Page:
And still they gaz’d and still the wonder grew,
That one small head could carry all he knew.
When the late Novy Kapadia spoke on football, listeners were left speechless like the rustics, awestruck by ‘The Village Schoolmaster’ in Oliver Goldsmith’s poem. Yet he never assumed the airs of a scholar amidst the ignorant.
Few knew Novy was educated at St. Stephen’s College, Delhi or that he was an English professor, effortlessly slipping into chaste Hindi, whenever the need arose. And if true charm lies in making everyone around you comfortable, his innate humility saw him connect to corporate captains and office peons with equal ease.
“While none in the country could match his knowledge of football, his warmth and generosity made him special. His ability to make friends and his impeccable manners endeared him to all who knew him,” recalled Abhijit Sen Gupta.
“I first met Novy at the 2007 Military World Games in Hyderabad. Although he was a famous TV personality, he walked to me with a friendly smile and began talking as if we were old friends. Sensing perhaps that I loved books as much as he did, he took two of them from his briefcase and gifted them to me after a barely 10-minute aquaintance !
“Several years later I bought his finely crafted ‘Barefoot to Boots: The many lives of Indian football (Penguin).’ It’s the most definitive work on the game in the country, its sweep panoramic, the profiles of players, assessment of officials and events comprehensive.
“From the sport’s origins in colonial India, its evolution is traced to and beyond independence, through the Olympics, Asian Games and various international tournaments, while staying true to its domestic roots,” said The Hindu’s former Deputy Editor.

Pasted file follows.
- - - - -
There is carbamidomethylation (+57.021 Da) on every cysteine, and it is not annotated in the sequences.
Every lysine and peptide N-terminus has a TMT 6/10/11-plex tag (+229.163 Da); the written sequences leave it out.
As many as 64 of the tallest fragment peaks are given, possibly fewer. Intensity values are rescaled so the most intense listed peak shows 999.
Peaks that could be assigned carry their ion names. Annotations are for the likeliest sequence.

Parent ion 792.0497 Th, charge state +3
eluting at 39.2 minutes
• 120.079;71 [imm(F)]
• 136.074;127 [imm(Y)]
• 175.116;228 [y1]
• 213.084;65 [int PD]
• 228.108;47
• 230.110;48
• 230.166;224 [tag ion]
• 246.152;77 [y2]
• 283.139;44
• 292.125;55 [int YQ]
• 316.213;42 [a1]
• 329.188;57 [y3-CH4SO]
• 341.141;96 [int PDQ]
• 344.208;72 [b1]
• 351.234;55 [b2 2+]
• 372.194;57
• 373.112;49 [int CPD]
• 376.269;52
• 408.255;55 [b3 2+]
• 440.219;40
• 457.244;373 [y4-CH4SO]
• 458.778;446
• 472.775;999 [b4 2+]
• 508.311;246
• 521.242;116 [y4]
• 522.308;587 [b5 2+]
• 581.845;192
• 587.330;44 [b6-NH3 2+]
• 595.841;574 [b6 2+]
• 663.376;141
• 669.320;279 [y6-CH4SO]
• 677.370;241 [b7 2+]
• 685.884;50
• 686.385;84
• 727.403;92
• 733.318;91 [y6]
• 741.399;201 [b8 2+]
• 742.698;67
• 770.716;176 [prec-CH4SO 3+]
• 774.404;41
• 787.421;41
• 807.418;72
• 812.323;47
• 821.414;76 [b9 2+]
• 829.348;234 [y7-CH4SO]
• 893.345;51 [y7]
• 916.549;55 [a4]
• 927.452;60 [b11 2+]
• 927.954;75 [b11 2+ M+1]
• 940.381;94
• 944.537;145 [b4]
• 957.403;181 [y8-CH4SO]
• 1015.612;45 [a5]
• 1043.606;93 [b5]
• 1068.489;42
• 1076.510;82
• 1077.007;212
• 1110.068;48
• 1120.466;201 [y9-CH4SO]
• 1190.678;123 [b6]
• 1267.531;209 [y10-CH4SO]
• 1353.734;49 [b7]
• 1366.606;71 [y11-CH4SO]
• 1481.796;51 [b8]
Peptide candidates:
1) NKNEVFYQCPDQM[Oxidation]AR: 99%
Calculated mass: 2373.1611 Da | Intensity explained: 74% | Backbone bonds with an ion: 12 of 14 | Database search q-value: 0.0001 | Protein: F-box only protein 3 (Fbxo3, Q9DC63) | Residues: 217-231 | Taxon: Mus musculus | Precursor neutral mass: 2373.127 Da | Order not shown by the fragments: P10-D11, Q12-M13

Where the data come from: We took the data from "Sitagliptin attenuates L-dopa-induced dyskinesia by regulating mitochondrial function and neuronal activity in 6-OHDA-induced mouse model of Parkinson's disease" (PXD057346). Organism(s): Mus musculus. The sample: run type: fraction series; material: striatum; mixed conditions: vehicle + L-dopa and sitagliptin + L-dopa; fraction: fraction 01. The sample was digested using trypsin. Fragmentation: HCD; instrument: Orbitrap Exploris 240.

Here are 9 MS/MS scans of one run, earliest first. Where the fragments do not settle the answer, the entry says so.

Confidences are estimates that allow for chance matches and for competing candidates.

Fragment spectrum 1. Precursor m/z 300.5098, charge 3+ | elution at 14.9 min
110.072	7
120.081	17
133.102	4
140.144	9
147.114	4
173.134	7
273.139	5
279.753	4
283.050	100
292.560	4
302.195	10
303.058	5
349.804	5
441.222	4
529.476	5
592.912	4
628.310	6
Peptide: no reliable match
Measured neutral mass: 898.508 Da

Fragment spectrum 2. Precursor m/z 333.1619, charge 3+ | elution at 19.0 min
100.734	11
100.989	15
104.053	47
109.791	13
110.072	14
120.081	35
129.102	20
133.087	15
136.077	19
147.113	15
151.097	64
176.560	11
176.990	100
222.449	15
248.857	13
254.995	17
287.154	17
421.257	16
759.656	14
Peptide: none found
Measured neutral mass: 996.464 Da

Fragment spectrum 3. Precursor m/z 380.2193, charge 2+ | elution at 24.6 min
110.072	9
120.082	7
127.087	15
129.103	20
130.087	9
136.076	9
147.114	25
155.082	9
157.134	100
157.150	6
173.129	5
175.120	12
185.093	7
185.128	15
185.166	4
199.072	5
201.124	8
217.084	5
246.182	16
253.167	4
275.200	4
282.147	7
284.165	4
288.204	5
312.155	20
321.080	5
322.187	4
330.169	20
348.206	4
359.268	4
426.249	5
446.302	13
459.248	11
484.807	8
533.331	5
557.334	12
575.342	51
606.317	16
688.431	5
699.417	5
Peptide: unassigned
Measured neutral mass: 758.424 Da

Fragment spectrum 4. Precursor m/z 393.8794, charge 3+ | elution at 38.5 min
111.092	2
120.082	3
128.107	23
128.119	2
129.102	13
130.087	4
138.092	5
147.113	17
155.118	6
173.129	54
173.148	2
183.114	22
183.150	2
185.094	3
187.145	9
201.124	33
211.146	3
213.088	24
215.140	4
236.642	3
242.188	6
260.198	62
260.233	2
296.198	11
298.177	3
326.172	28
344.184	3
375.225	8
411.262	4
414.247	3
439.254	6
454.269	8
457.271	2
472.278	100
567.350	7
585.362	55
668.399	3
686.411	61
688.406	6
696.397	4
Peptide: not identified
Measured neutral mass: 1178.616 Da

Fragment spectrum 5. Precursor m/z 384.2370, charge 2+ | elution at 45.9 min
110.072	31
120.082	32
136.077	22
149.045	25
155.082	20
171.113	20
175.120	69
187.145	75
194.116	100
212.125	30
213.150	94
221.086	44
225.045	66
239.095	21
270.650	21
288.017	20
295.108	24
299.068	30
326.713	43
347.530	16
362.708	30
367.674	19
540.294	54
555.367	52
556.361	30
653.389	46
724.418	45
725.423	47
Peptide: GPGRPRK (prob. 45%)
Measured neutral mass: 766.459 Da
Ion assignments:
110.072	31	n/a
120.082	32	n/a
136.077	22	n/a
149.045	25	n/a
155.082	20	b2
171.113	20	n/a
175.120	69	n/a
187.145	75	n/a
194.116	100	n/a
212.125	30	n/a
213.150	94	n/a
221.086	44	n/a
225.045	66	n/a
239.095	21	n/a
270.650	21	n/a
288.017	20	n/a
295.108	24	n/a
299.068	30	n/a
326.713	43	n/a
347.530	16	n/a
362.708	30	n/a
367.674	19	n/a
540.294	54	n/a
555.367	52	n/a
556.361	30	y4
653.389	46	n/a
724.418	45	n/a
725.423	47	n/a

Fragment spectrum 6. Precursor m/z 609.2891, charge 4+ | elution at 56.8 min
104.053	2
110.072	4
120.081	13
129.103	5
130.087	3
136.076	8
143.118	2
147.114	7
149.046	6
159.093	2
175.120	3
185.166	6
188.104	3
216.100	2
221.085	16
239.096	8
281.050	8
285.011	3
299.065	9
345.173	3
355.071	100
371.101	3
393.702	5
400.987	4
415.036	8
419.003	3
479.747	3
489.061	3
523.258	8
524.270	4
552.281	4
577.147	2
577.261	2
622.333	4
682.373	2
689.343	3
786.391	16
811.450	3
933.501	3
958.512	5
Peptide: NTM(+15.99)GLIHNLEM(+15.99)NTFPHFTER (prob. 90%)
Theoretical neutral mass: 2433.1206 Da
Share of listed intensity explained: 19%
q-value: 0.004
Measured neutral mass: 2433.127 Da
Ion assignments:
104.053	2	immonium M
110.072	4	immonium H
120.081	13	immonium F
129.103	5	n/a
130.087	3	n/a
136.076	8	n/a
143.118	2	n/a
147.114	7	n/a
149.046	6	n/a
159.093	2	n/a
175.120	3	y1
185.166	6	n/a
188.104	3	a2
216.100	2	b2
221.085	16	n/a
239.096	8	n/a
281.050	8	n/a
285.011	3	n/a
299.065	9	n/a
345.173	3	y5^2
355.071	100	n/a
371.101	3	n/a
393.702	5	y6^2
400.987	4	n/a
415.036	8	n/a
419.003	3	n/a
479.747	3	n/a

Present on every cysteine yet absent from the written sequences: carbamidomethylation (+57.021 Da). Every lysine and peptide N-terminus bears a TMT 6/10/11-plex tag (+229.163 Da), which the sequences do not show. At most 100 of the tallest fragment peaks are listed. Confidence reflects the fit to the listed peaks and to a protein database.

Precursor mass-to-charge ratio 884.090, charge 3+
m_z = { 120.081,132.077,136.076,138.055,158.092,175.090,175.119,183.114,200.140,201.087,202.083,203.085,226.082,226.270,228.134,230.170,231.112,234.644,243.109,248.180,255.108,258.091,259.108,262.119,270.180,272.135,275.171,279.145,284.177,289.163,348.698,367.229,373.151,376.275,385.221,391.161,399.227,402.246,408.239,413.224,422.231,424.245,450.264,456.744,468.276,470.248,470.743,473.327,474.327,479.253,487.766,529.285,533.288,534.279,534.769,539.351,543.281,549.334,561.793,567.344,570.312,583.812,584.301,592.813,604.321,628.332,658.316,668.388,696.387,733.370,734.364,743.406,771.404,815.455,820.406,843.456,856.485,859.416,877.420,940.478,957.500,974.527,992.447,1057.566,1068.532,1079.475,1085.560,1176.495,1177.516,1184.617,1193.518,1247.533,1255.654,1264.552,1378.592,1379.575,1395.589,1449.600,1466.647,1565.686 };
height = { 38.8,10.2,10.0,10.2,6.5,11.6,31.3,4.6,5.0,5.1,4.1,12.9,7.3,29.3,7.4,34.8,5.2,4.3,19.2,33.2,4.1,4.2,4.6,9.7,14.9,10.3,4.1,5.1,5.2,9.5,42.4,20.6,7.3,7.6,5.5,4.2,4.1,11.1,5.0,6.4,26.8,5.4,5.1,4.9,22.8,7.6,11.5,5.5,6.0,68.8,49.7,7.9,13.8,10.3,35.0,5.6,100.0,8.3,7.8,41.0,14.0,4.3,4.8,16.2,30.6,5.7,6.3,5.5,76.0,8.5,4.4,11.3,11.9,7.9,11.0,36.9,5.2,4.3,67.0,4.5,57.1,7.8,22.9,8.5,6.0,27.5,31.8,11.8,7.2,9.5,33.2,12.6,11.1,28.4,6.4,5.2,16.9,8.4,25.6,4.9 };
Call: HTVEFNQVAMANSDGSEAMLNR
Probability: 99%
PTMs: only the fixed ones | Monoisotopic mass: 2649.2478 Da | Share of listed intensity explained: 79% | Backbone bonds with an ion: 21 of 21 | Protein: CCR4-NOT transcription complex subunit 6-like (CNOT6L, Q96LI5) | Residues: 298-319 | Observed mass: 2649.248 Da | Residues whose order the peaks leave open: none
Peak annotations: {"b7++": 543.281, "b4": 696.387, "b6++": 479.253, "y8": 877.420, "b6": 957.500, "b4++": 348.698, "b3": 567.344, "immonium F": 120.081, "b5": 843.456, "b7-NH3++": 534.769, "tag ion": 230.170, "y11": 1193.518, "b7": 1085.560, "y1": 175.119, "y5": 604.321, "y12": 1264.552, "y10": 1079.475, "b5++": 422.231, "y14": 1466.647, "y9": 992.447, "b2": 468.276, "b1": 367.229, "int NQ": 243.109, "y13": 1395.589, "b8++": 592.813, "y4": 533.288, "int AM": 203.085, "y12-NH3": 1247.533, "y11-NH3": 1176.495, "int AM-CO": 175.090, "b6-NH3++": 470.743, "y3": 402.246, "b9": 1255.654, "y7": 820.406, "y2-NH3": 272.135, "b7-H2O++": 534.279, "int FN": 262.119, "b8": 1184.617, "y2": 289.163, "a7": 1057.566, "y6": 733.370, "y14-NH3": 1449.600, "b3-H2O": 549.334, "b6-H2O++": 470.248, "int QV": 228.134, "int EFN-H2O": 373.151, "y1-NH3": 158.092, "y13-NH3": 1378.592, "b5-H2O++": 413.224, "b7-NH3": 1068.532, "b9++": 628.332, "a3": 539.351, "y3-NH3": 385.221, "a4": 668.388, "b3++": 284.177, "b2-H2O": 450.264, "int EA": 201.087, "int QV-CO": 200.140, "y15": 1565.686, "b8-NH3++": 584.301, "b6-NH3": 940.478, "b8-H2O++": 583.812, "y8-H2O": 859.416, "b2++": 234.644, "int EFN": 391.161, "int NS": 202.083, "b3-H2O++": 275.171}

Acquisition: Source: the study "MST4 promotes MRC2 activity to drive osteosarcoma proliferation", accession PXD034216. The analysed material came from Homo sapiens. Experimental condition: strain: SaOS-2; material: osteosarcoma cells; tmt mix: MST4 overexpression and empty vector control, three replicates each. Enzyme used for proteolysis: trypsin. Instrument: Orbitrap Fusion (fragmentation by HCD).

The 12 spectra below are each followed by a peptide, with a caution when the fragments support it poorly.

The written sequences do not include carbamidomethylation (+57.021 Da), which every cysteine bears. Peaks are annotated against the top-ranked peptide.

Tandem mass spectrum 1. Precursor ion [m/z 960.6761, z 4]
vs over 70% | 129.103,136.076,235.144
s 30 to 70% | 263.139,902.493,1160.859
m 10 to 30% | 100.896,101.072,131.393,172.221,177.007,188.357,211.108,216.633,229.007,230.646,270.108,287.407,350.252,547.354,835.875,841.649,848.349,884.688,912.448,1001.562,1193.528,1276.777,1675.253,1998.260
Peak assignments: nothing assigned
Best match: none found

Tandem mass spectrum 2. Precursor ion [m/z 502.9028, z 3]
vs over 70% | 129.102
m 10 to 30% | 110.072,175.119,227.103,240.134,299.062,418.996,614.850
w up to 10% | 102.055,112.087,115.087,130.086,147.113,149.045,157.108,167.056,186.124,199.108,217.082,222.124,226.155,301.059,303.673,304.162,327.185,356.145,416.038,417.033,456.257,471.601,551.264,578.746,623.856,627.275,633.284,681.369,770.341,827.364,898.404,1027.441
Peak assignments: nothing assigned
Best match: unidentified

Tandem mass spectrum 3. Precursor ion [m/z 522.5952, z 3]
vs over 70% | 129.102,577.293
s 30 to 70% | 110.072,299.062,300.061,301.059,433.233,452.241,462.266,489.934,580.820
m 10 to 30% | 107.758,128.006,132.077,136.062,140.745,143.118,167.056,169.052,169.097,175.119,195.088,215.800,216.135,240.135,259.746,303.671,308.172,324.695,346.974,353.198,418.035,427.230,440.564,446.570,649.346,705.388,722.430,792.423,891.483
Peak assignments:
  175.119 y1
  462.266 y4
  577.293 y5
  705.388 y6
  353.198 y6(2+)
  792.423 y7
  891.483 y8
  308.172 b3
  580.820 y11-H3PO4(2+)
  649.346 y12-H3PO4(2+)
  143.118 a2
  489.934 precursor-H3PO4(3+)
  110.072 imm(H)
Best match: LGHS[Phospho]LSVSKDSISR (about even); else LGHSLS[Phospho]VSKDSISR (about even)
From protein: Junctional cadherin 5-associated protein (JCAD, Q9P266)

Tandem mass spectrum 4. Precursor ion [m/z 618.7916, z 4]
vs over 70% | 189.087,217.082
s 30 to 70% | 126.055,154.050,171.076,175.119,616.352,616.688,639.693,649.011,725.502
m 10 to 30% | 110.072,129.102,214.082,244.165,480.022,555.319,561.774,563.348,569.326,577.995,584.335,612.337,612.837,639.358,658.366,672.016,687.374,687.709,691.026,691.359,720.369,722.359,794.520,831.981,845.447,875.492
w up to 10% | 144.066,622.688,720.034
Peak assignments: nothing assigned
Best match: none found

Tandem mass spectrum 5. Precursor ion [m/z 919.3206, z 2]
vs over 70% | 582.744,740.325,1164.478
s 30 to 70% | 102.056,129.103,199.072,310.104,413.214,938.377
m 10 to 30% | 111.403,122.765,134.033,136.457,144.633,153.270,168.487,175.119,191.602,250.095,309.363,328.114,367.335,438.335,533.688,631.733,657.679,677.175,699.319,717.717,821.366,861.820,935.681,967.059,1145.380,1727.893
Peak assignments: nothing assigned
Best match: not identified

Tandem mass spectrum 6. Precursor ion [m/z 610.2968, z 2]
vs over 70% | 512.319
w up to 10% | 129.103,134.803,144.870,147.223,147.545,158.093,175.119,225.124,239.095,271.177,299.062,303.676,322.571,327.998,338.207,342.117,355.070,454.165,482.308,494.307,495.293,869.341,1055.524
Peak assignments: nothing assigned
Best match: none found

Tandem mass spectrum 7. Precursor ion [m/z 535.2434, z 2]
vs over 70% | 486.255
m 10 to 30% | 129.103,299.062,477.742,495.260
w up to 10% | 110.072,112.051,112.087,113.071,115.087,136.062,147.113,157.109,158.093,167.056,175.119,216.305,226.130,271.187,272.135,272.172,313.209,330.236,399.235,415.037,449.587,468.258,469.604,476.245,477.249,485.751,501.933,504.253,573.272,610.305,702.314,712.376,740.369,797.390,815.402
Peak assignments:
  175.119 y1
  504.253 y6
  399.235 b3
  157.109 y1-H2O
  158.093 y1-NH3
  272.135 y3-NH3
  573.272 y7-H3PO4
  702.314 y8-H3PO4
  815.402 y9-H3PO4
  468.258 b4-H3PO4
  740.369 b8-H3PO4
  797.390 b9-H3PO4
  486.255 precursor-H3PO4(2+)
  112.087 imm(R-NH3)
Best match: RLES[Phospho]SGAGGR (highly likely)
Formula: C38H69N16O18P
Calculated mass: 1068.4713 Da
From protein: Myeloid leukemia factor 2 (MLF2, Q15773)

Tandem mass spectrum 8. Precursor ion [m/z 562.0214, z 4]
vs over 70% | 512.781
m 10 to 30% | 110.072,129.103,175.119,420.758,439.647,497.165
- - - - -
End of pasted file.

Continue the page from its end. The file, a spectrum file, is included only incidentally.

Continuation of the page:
Although born and raised in Delhi, Novy had a pan India perspective, free of the parochialism that plagues sports and its writing in the country. Nor did he blindly believe that the last word on football had to be from Bengal. His book speaks most eloquently of the beautiful game in Hyderabad.
“The Twin Cities of Hyderabad and Secunderabad have produced 14 Olympians and 21 international footballers who represented the country in the Asian Games. Footballers from Hyderabad were selected for the Olympics in 1948 (London), 1952 (Helsinki), 1956 (Melbourne) and 1960 (Rome). In the 1956 national team—India’s best performance till date, having finished fourth—eight players were from Hyderabad. In the 1960 team there were seven.
“Six players from Hyderabad have captained India…The city has given nine national coaches. Three referees from Hyderabad—G.M. Pentaiah, M. Azam and S.S. Hakeem–have been inducted into the FIFA panel. Azam had the distinction of supervising the 1974 Asian Games final in Tehran between Israel and Iran. Hakeem has supervised 33 international matches, a record still unbroken in India.”
For all his unassuming ways, Novy had rubbed shoulders with the game’s greats, such as Diego Maradona and Eusebio. His grace under pressure was exemplary. Siddharth Padhye, Creative Director, Sports Programming, Sony Pictures Networks India (SPNI) shared an anecdote.
“Novyji was a regular guest on our show – Kick Off, a part of our expert panel for the 2018 FIFA World Cup, Asian Games 2018, Serie A and FA Cup from 2017 to 2019. He enthralled us with his prize stories. Such as when he met football legend Maradona, who offered Novyji a pizza while balancing a football on his left foot. His love for food was as legendary as his love for football.